Philippines defers joining China-led bank
Even as the Philippines did not sign on Monday the articles of agreement for the establishment of the China-led Asian Infrastructure Investment Bank (AIIB), Finance Secretary Cesar V. Purisima said on Monday that the country “remains a prospective founding member.”
“As the deadline to sign is on December 2015, the Philippines is taking the time given to prudently consider its membership. Not signing today does not preclude us from signing before the aforementioned deadline,” Purisima said in a statement.
According to sources, about 50 countries were expected to sign the AIIB’s articles of agreement in Beijing during ceremonies on Monday.
Aside from the Philippines, other prospective members that have yet to sign the articles of agreement were Denmark, Kuwait, Malaysia, Poland, South Africa and Thailand, sources said.
Last week, Purisima said the Philippine government has “concerns about the governance of AIIB,” while also awaiting the bank’s bases for granting loans.
“We do hope that AIIB will function based on purely financial basis, and not political,” Purisima said at a Center of Strategic and International Studies (CSIS) conference in Washington, D.C.
The Philippines and China are in the midst of a dispute over a number of islands and rocks lying in South China Sea or what Manila calls West Philippine Sea.
Philippine officials had said the territorial row should not be a hindrance as far as the country’s possible membership in AIIB was concerned.
Last October, the Philippines, through the Department of Finance (DOF), signed a non-binding agreement to join discussions aimed at threshing out issues ahead of the bank’s formal establishment.
The China-backed lender is being seen as a possible alternative to the mainly U.S.-backed financial institutions.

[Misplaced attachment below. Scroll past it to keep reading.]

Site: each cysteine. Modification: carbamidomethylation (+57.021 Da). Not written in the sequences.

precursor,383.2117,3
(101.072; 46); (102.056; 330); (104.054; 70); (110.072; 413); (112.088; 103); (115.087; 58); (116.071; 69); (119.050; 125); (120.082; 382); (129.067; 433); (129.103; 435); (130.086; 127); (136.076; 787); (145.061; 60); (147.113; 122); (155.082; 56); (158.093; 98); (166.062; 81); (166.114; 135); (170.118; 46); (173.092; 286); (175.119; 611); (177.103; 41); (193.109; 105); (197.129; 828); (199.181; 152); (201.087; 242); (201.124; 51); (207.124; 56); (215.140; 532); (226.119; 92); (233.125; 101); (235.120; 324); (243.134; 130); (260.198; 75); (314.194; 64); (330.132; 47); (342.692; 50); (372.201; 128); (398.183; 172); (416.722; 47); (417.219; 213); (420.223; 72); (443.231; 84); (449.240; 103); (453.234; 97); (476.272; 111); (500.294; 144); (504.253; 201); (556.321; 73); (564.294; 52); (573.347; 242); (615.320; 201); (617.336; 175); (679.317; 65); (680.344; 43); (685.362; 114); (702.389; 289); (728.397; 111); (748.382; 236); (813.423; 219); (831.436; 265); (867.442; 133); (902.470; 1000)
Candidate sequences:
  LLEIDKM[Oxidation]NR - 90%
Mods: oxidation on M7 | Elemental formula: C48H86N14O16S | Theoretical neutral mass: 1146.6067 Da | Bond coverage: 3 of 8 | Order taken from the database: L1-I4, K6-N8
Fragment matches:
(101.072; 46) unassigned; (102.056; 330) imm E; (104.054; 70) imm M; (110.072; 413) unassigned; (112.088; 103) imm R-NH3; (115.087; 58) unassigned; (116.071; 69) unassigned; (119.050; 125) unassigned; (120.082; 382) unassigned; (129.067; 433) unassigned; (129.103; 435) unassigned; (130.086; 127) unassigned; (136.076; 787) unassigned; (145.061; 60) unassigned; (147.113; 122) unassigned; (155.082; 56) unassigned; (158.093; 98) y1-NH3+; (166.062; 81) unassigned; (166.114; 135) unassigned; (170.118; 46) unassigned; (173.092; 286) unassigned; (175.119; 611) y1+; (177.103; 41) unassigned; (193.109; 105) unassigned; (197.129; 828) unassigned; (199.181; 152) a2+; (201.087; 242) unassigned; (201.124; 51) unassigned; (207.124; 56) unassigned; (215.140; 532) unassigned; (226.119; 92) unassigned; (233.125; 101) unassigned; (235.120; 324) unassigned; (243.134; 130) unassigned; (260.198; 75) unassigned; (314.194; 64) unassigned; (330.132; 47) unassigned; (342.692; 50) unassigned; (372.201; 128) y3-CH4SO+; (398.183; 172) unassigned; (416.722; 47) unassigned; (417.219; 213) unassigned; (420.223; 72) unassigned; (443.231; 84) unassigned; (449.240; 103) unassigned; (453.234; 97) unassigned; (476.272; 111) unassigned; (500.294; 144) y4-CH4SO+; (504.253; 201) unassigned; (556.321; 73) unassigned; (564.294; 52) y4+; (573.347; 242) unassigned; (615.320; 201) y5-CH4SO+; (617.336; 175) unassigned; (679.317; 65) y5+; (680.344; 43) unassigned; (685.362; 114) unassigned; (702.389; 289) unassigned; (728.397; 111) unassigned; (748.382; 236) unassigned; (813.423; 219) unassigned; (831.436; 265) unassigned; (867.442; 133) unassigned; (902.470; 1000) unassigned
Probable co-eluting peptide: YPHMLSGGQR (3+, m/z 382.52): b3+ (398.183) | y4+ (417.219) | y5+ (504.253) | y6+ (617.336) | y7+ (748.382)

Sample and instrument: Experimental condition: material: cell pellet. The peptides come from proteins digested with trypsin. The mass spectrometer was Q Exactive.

According to Purisima, the Philippines is still looking closely at the composition of AIIB’s board of governors, as well as the bank’s “fine print.”
The DOF has said
it recognizes that AIIB has “great potential to contributing to social and economic development in the region.”
An official familiar with AIIB negotiations earlier said that prospective member-countries have to commit to join no later than the end of this year.
Prospective members then have until next year to actually become a member by contributing to AIIB’s capital.
The Philippines may have to shell out about US$900 million or over 40 billion pesos, about 1 percent of the US$100-billion capitalization requirement for the bank.
The amount would be subscribed capital, of which only a fifth will be paid up, payable in five years, a source had said, citing proposals during recent meetings in China and Singapore.
The Philippines’ membership in AIIB would also be subject to the availability of budget for the contribution to the capital, as well as Senate ratification.
China aims to start the lender’s operations in January next year, during which it must have over half of the required capital.